Department of Energy Argonne National Laboratory Office of Science NEWTON's Homepage NEWTON's Homepage
NEWTON, Ask A Scientist!
NEWTON Home Page NEWTON Teachers Visit Our Archives Ask A Question How To Ask A Question Question of the Week Our Expert Scientists Volunteer at NEWTON! Frequently Asked Questions Referencing NEWTON About NEWTON About Ask A Scientist Education At Argonne Disappearing amphibians
Name: Thomas C Catlow
Location: N/A
Country: N/A
Date: N/A 


Question:
Amphibians seem to be disappearing on a worldwide scale. We know that amphibians have permeable skins & that UV radiation & atmospheric pollution are high, however, what are the direct causal factors to amphibian disappearance? Since these organisms also seem to be dying off from pristine areas alien snatching could be a factor!!! No, really, what is the latest thinking about this strange phenomenon??



Replies:
I haven't heard of that theory, but hey, anything's possible. Precisely because air pollution does not tend to stay confined to a limited area, but spreads around, it is likely to be having global effects. It's become better recognized in recent years that UV can penetrate water (at least to several s feet) and thus an increase in general UV radiation could have effects on many amphibians world-wide. Also, many amphibian populations hatch in the spring, when snow melt runoff is great, If that snow contained acidic pollutants, the streams that its runoff feeds can be transiently acidified during high snow melt times. This can be tough on little critters, especially newborns. So I don't think we need to invoke aliens, though there is a certain charm; have any of the people who've been taken up on alien ships seen frogs, toads, salamanders, etc.?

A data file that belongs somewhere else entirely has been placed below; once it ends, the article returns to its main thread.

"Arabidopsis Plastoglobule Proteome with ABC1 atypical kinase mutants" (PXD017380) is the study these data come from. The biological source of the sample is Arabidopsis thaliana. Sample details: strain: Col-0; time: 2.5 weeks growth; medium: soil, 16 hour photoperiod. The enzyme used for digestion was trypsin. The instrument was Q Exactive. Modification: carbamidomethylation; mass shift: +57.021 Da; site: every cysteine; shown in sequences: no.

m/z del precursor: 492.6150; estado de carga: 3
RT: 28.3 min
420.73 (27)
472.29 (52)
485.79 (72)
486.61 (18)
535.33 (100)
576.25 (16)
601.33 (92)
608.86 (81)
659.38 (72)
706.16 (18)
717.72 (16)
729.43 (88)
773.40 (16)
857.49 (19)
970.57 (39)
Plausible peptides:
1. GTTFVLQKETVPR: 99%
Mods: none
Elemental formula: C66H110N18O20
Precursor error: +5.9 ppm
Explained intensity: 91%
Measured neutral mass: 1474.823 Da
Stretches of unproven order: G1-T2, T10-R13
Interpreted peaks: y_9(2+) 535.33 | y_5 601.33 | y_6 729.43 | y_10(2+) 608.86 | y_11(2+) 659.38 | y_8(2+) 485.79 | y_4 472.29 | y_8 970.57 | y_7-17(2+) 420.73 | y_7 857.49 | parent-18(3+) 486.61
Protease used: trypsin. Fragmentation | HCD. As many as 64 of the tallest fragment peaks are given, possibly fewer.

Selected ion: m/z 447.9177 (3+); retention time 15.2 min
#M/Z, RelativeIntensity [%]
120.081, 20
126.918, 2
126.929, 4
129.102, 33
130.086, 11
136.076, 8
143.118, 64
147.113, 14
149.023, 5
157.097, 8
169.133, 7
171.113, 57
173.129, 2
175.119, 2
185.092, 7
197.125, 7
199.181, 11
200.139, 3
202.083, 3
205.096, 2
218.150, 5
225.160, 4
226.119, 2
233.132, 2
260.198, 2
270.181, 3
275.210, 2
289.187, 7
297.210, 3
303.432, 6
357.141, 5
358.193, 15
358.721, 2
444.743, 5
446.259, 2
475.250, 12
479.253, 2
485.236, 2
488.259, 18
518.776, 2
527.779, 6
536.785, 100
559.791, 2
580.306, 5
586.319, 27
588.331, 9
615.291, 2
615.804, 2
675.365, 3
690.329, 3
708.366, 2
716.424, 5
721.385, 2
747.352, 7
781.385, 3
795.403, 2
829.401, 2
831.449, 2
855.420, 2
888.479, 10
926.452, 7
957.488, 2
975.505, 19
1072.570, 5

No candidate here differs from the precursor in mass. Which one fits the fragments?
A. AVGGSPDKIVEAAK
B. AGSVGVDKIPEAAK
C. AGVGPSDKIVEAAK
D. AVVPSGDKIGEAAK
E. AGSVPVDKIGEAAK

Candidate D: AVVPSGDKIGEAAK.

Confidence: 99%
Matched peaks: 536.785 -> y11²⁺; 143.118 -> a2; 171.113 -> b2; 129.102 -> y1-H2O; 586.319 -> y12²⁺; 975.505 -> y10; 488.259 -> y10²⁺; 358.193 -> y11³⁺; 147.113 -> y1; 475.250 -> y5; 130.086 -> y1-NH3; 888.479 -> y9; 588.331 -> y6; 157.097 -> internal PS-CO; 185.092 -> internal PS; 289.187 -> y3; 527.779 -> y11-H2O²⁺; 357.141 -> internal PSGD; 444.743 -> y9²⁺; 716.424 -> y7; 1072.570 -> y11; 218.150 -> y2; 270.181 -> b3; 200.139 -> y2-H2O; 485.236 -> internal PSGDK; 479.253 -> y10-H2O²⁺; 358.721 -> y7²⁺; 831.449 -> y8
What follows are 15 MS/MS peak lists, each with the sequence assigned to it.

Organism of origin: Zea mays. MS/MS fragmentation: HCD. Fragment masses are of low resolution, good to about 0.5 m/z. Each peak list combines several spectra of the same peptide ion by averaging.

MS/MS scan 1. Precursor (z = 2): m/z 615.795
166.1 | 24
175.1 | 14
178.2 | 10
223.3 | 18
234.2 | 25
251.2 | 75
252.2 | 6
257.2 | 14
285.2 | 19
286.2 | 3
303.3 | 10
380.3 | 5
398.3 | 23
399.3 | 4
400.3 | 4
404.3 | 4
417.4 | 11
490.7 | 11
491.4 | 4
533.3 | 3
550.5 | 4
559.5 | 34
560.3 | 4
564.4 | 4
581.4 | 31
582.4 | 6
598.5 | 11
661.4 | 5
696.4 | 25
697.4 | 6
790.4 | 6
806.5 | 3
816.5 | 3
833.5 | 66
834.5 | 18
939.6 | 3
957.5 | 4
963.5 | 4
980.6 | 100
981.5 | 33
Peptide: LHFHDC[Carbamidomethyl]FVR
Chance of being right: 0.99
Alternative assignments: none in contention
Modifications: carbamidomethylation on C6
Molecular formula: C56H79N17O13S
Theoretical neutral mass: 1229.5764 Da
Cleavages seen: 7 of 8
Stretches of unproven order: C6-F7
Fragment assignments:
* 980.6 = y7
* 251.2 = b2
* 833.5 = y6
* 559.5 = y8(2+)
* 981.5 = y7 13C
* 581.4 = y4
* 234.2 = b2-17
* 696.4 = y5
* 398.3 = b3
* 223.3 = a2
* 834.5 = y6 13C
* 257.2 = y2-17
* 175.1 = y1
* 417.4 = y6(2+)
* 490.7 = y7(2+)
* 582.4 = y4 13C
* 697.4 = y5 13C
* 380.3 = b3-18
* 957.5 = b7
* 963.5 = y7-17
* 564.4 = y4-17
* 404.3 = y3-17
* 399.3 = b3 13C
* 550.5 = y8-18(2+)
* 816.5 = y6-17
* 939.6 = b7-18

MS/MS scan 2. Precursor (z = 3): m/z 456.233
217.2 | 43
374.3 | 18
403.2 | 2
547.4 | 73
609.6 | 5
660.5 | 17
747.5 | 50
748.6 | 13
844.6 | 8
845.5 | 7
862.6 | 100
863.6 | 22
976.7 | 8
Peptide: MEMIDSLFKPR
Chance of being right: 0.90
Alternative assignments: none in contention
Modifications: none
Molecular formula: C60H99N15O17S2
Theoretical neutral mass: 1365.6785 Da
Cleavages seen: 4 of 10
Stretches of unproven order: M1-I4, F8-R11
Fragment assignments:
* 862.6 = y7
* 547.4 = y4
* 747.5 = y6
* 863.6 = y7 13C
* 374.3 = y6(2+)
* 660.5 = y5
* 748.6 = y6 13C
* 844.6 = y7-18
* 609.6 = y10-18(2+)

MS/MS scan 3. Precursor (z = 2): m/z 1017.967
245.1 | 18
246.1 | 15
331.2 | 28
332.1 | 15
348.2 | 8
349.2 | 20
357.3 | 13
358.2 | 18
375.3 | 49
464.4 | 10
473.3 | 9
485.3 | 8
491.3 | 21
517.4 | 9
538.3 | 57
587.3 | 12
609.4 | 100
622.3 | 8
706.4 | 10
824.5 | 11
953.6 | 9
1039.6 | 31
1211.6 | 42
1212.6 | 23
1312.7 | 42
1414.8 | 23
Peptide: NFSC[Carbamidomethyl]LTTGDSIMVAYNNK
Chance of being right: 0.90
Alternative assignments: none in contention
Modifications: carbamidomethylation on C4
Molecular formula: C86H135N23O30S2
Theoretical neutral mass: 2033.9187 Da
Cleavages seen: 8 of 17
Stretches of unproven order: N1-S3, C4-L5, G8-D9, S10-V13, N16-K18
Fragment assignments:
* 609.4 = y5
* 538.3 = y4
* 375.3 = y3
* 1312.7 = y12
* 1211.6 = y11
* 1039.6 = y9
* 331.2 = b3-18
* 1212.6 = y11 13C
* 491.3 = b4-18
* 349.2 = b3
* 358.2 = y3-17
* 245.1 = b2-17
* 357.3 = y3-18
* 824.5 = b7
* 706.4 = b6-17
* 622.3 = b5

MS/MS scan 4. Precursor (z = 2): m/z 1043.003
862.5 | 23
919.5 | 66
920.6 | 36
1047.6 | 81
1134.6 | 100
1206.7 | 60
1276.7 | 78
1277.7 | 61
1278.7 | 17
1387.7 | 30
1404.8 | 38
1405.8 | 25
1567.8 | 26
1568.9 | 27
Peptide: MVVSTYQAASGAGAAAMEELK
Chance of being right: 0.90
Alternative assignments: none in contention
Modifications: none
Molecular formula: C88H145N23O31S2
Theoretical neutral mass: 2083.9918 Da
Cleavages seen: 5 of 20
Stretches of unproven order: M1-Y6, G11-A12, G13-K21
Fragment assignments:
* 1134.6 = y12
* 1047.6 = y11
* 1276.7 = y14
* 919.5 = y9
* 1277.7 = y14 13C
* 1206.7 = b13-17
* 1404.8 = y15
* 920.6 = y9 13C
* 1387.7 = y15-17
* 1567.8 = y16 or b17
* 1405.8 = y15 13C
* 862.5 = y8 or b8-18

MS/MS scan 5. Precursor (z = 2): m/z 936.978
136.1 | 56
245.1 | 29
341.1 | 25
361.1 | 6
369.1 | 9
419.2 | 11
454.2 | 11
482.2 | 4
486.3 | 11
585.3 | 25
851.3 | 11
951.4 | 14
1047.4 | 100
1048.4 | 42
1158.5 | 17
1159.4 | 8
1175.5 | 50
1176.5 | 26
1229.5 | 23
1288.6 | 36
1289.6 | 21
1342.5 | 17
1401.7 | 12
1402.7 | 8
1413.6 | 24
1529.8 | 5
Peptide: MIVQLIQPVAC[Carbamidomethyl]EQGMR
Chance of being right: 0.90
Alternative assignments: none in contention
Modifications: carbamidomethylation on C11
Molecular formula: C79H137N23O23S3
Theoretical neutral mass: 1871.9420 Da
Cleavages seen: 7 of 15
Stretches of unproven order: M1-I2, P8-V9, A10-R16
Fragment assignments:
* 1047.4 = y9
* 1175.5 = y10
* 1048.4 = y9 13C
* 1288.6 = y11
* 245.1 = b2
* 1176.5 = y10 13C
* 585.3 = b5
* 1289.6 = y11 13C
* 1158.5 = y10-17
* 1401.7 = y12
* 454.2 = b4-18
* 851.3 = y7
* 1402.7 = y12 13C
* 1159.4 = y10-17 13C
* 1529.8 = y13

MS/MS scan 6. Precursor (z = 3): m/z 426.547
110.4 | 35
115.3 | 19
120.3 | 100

Ethan Allen



Click here to return to the Biology Archives

NEWTON is an electronic community for Science, Math, and Computer Science K-12 Educators, sponsored and operated by Argonne National Laboratory's Educational Programs, Andrew Skipor, Ph.D., Head of Educational Programs.

For assistance with NEWTON contact a System Operator (help@newton.dep.anl.gov), or at Argonne's Educational Programs

NEWTON AND ASK A SCIENTIST
Educational Programs
Building 360
9700 S. Cass Ave.
Argonne, Illinois
60439-4845, USA
Update: June 2012
Weclome To Newton

Argonne National Laboratory